Hermitage 1995, Bernard Faurie (13%) – Susie begged me not to use this wine on our MW student course in May because she loves it so much. Susie’s loss was the students’ gain…but we still have a few bottles to savour. This is one of Susie’s desert island wines – we are both big fans of the northern Rhône, offering as it does great value when compared with France’s most vaunted wines. It’s dense, feral and peppery. Brooding and enticing. But with wonderfully smooth texture and savoury grip. A meditation wine. (Susie: 10/10, Peter: 9/10)
Barbaresco Brich Ronchi 1999, Rocca Albino (14%) – we first had this bottle in the delightful Italian restaurant Enoteca Turi – and liked it so much we bought a case. We’ve had it a year or so and it’s definitely evolved in that time, with a pronounced leather, violet and tarry character now evident. But it’s still joyously grainy, grippy and attention-grabbing, just brilliant with a venison casserole. Great producer; great wine. (Susie: 8.75/10, Peter: 8.5/10)
Chablis Premier Cru Vaillon 2001, Daniel-Etienne Defaix (13%) – a wine we featured on our Back to Basics Plus course, this is available from Berry Bros & Rudd for £26.55. Defaix keeps his wines back for several years before release, and never ages them in oak. The result is textbook classic Chablis, all wool, minerals and flint. A gorgeous, grown-up drop with golden yeasty earthy flavours and a creamy texture. No better match for a platter of fresh oysters. (8.5/10)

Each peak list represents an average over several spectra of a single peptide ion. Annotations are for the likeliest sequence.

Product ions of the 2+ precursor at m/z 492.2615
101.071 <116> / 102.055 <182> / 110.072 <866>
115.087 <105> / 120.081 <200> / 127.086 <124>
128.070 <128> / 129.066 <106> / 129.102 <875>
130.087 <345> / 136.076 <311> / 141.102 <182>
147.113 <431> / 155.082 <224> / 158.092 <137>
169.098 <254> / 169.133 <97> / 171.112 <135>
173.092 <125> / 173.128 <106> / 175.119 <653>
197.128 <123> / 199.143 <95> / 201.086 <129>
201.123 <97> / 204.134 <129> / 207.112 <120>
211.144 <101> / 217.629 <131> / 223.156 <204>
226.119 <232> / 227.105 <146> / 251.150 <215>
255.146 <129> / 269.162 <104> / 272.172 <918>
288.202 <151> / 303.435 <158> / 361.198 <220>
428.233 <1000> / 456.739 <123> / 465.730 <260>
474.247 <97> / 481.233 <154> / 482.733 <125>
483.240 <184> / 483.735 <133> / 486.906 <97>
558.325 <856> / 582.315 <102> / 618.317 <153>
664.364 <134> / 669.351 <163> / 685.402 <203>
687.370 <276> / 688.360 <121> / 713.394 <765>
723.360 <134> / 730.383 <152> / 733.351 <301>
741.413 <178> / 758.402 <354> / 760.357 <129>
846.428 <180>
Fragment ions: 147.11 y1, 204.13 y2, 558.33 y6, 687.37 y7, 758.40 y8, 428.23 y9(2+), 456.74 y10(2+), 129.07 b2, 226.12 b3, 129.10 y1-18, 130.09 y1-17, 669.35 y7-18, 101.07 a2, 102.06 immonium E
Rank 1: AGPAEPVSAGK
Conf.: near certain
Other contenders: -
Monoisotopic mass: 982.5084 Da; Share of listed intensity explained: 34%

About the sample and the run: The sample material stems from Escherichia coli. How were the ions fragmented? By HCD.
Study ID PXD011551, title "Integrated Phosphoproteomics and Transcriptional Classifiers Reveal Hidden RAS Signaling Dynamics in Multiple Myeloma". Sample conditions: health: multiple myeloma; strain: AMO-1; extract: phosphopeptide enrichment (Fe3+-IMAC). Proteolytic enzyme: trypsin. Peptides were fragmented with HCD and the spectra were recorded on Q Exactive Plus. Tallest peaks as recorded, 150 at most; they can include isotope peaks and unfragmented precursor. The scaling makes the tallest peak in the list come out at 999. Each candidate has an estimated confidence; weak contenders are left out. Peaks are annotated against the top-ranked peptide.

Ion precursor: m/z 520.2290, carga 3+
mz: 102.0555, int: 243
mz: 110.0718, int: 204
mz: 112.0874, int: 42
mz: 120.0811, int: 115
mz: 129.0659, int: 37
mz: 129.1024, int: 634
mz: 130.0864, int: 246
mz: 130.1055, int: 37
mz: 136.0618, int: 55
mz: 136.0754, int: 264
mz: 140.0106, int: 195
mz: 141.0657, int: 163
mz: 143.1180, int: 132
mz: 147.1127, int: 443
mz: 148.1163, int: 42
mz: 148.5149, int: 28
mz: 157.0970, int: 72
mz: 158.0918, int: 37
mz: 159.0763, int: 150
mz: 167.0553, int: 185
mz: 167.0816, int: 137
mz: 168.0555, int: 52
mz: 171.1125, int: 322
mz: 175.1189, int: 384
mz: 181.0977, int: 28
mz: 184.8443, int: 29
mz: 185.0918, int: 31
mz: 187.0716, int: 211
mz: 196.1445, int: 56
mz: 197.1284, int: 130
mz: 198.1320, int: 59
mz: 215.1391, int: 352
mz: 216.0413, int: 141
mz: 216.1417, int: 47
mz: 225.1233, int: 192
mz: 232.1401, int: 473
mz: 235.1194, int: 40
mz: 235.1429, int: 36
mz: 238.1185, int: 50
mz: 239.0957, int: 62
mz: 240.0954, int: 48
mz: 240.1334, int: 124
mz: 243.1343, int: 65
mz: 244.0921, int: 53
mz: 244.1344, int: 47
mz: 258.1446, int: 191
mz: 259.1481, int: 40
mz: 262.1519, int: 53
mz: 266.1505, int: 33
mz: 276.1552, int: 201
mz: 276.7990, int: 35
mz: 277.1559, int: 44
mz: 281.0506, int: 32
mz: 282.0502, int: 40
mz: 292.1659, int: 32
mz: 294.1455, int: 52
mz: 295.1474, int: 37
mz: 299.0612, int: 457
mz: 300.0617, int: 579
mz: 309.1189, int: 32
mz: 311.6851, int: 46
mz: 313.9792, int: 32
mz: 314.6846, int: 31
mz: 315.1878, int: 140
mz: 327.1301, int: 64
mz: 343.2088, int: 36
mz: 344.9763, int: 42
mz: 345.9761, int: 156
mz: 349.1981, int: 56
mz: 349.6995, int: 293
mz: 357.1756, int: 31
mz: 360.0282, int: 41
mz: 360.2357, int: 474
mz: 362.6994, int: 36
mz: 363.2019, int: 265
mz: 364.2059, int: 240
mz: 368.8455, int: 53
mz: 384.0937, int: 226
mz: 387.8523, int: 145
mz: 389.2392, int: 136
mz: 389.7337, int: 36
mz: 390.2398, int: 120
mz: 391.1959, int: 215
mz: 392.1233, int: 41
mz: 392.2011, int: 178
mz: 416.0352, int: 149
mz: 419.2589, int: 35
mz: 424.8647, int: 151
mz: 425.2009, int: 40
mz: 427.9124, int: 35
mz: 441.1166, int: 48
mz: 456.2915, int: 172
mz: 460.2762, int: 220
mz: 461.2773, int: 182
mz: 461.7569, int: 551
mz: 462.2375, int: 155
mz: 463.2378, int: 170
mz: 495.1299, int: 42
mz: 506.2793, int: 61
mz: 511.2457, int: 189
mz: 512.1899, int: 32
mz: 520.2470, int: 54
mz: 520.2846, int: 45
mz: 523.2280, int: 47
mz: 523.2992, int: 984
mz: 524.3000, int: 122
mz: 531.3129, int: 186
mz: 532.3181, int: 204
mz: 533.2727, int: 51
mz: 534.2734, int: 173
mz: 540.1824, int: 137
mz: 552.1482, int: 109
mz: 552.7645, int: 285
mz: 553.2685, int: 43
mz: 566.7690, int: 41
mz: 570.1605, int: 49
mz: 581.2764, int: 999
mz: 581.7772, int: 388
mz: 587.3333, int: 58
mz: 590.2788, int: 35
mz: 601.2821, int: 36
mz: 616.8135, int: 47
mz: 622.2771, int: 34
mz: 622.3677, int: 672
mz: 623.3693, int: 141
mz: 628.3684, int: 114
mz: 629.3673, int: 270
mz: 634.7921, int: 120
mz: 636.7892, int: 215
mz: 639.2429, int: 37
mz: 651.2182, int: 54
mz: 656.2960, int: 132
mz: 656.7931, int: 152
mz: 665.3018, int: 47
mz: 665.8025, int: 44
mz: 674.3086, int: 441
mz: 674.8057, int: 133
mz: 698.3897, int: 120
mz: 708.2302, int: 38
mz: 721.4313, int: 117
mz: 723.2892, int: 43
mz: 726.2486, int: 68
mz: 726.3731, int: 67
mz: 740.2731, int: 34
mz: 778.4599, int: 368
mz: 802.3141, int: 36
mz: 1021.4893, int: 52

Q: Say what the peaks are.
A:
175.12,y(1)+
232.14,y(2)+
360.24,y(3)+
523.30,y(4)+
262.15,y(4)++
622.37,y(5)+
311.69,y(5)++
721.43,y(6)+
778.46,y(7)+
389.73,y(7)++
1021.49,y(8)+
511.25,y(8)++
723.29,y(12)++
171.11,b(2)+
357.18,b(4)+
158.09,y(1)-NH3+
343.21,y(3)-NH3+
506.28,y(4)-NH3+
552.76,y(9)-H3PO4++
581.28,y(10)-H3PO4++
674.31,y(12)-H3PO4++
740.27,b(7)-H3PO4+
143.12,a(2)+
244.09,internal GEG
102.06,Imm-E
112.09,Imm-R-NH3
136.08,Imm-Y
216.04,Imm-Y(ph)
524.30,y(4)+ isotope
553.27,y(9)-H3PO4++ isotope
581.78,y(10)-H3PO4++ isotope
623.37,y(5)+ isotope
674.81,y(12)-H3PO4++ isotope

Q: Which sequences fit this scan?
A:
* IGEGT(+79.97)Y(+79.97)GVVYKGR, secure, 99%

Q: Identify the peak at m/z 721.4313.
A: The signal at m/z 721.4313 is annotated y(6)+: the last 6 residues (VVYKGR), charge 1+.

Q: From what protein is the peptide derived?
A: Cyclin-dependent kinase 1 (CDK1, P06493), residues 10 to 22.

Jacob’s Creek Steingarten Riesling 2007 (12.5%) – tasted at Sainsbury’s line-up, this is cracking value, mature South Australian Riesling with scents of petrol, lime and cream. Dense, rounded, smooth and succulent. Lovely stuff. (Peter: 7.5/10) (Sainsbury’s, £14.99)
Perrin ‘Les Sinards’ Châteauneuf-du-Pape 2006 (14%) – we’re not the biggest fans of the southern Rhône (we prefer the sinuous wines of the north to the spicy generosity of the south), but this is my kind of CNDP. Animal, funky, pressed fruit and really savoury. Lovely stuff. 8/10 (Sainsbury’s, £19.99)
Château Smith Haut Lafite 2004 (13%) – a property on the up, from a vintage I love, this is delicious Graves. Toasty, charry cassis nose with notes of cedar and grilled meat. On the palate, earthy, savoury and lifted – a beautiful blend of the modern and traditional sides of Bordeaux. 8/10 (Sainsbury’s, £49.99)
Naudé White 2008, Stellenbosch (11.5%) – toasty, matchstick nose with apple hints. Palate is full and oaky but refreshing and complex. (BBR, £18.95)
Château Talbot 2004, St Julien (12.5%) – lovely savoury nose with pressed cassis, tobacco and graphite hints. Pure, refined and effortlessly persistent flavours. Drinking well now. Beautiful wine. 8/10 (BBR, £42)
Château la Garde Blanc 2008, Pessac-Léognan (13%) – wonderfully exotic, spiced grapefruit nose with creamy hints. The palate is pure lemon curd. Delicious white Bordeaux. 7.5/10 (BBR, £23)
Cullen ‘Kevin John’ Chardonnay 2007, Margaret River – funky nose with notes of clotted cream, fresh baked bread and cheese rind. On the palate it shows wonderfully elegance, harmony, structure and concentration. Superb New World Chardonnay. 9/10 (Liberty Wine)
Ata Rangi Lismore Pinot Gris 2009, Martinborough – elegant honeysuckle, pear nose – restrained and young, with herbal and blanched nut notes. The palate is rich and harmonious, with the touch of residual sugar (11g/l) effortlessly integrated. A beautiful, sensuous wine – so versatile, and will age brilliantly. Winemaker Helen Masters drinks it with her home-made dried ham…8/10 (Liberty Wine)